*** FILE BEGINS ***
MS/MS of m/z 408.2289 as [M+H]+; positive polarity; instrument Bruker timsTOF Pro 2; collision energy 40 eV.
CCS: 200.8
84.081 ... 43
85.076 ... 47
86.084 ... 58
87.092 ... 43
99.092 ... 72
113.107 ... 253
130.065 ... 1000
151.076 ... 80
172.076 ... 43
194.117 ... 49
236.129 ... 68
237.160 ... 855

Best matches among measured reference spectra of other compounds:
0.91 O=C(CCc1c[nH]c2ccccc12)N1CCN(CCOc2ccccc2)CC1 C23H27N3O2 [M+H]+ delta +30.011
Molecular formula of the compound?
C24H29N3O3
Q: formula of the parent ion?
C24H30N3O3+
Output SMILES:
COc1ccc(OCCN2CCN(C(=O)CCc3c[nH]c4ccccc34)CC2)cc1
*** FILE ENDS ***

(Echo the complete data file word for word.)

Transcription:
MS/MS of m/z 408.2289 as [M+H]+; positive polarity; instrument Bruker timsTOF Pro 2; collision energy 40 eV.
CCS: 200.8
84.081 ... 43
85.076 ... 47
86.084 ... 58
87.092 ... 43
99.092 ... 72
113.107 ... 253
130.065 ... 1000
151.076 ... 80
172.076 ... 43
194.117 ... 49
236.129 ... 68
237.160 ... 855

Best matches among measured reference spectra of other compounds:
0.91 O=C(CCc1c[nH]c2ccccc12)N1CCN(CCOc2ccccc2)CC1 C23H27N3O2 [M+H]+ delta +30.011
Molecular formula of the compound?
C24H29N3O3
Q: formula of the parent ion?
C24H30N3O3+
Output SMILES:
COc1ccc(OCCN2CCN(C(=O)CCc3c[nH]c4ccccc34)CC2)cc1